So here's what happened: the old lady died or something. I don't know the details, but the original offer of hanging out and putting on old people makeup is off the table, so for the last week I've been doing the "data and image processing" job.
Going from having my days filled with NOTHING to suddenly having 9 hours of my life stolen from me has been something of a shock. It reminds me of how I felt as a little kid when I first learned about the holocaust. (I can't believe that millions of people go through this every day.) To review: it's a sporting goods company that consolidates products from hundreds of retailers and sells them on the internet. My job is to upload new inventory from databases, resize photos in photoshop, look up the specs for snowboards and shit in catalogues, copy, paste, copy paste, copy, paste.
When I first started attacking the data entry, I had this erroneous idea that there was some merit in rushing through the work, or even just working quickly and efficiently. I see now that this was based on the belief that there's an end to the work. The truth is that there is no end. It's like road construction. While one project is being completed, another strip of pavement cracks and erodes in the salty winters and the hot, constant sun. And what if I did get to the end of the data entering, what then? I would be out of a job. Good lord, it reminded me so very much of Albert Camus The Stranger:
I could see that the trouble with the Guillotine was that you had no chance at all, absolutely none. The fact was that it had been decided once and for all that the patient was to die. It was an open and shut case, a fixed arrangement, a tacit agreement that there was no question of going back on. If by some extraordinary chance the blade failed, they would just start over. So the thing that bothered me most was that the condemned man had to hope the machine would work the first time. And I say that's wrong.
It's not all bad. For one, since I consider the job entirely unimportant, there's no stress. The office is filled with nice computer nerds that totally and completely mind their own business. I can dress like a slob. In the room across the hall there's a kid with a spiderman lamp that he brought from home and a black kid that has apparently decided to forego his birthright of coolness in favor of linux. From what I've observed so far, they work hard until the afternoon, and then they talk about World of Warcraft.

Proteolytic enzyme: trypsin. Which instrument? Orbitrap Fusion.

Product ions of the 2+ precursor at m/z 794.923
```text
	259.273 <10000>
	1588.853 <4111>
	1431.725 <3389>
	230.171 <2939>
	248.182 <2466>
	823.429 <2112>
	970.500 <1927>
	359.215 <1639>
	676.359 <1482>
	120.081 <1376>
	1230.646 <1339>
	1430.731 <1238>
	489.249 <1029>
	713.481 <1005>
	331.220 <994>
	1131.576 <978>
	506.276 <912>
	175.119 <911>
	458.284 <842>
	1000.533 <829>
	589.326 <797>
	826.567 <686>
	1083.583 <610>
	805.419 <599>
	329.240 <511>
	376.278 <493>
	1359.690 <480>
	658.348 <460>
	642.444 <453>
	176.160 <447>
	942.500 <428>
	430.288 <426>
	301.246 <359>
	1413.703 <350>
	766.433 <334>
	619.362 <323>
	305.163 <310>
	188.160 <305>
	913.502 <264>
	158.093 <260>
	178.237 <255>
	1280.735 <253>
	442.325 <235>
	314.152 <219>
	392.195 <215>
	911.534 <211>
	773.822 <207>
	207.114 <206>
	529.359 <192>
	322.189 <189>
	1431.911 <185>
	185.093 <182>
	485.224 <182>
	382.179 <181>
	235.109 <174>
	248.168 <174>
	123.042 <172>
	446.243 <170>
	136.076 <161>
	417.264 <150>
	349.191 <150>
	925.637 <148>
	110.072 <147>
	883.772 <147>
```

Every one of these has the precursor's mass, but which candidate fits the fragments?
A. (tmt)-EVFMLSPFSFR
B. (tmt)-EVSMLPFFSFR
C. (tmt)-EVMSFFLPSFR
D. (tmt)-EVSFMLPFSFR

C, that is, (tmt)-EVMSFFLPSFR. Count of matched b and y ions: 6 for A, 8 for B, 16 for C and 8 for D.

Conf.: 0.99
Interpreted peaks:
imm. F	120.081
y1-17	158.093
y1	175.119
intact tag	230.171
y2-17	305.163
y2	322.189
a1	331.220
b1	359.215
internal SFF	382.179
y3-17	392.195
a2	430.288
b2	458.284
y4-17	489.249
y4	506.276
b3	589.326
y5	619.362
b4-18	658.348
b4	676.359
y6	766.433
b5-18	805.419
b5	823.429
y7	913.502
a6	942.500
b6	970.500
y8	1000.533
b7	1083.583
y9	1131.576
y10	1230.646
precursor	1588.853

Ooh ooh. There's a "little person." On the first day I didn't hear him talk, and he's not a dwarf or anything, he's totally proportionate, so I thought maybe he was a 12 year old boy genius, but would a 12 year old boy genius really be wasting his big brains in the design department of a shitty online sporting goods store? On that first day I was like "boy Genius, you outta be at NASA." But no, dude's just a little grown up, and god bless him, he's not going to go off to Hollywood to star in some indie film maker's low budget dream sequence. He's gonna grind it out like the rest of us. The first words I heard him say were thus: "That's right. I'm wearing a tie today bitches." It looked and sounded like a 9 year old sucked a helium balloon, wandered into an office wearing a shirt and tie, and said those words.
I haven't talked to him or anyone else in the office except for my boss and the two people that I share a room with. So far I just blog about them.
And look, I know I spent the whole summer complaining about not having a job, but Jesus, I didn't mean I wanted a job job. I want to be like a small child who wanders into a movie theater where Scorsese is incognito screening his latest picture for middle America, and I want him to suddenly turn to me and become entranced with the sense of my exploding talent, and I want him to ask me to get him a coffee, which we all know in the movie industry, leads to bigger things.
Interview with Author Erik Marshall
1 year ago